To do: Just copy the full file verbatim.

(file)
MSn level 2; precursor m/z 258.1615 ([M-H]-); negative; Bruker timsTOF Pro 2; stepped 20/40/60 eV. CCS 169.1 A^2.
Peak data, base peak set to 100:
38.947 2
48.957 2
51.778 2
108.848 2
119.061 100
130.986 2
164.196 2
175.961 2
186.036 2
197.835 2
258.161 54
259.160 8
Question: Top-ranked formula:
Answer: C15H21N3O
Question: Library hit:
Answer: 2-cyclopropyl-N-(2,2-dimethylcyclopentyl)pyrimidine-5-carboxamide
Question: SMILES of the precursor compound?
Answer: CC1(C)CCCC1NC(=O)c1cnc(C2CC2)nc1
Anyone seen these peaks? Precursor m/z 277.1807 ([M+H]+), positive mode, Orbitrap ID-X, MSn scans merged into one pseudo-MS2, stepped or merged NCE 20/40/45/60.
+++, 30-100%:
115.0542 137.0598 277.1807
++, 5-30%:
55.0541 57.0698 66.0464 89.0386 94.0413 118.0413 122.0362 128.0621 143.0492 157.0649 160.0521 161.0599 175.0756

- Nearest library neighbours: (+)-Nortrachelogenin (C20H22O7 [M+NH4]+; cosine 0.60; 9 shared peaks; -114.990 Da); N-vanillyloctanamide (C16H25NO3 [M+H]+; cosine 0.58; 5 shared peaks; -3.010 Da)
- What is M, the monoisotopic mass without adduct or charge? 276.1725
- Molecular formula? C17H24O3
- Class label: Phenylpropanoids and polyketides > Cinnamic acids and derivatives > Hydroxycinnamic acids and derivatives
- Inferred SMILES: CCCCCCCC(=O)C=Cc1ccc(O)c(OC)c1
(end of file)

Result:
MSn level 2; precursor m/z 258.1615 ([M-H]-); negative; Bruker timsTOF Pro 2; stepped 20/40/60 eV. CCS 169.1 A^2.
Peak data, base peak set to 100:
38.947 2
48.957 2
51.778 2
108.848 2
119.061 100
130.986 2
164.196 2
175.961 2
186.036 2
197.835 2
258.161 54
259.160 8
Question: Top-ranked formula:
Answer: C15H21N3O
Question: Library hit:
Answer: 2-cyclopropyl-N-(2,2-dimethylcyclopentyl)pyrimidine-5-carboxamide
Question: SMILES of the precursor compound?
Answer: CC1(C)CCCC1NC(=O)c1cnc(C2CC2)nc1
Anyone seen these peaks? Precursor m/z 277.1807 ([M+H]+), positive mode, Orbitrap ID-X, MSn scans merged into one pseudo-MS2, stepped or merged NCE 20/40/45/60.
+++, 30-100%:
115.0542 137.0598 277.1807
++, 5-30%:
55.0541 57.0698 66.0464 89.0386 94.0413 118.0413 122.0362 128.0621 143.0492 157.0649 160.0521 161.0599 175.0756

- Nearest library neighbours: (+)-Nortrachelogenin (C20H22O7 [M+NH4]+; cosine 0.60; 9 shared peaks; -114.990 Da); N-vanillyloctanamide (C16H25NO3 [M+H]+; cosine 0.58; 5 shared peaks; -3.010 Da)
- What is M, the monoisotopic mass without adduct or charge? 276.1725
- Molecular formula? C17H24O3
- Class label: Phenylpropanoids and polyketides > Cinnamic acids and derivatives > Hydroxycinnamic acids and derivatives
- Inferred SMILES: CCCCCCCC(=O)C=Cc1ccc(O)c(OC)c1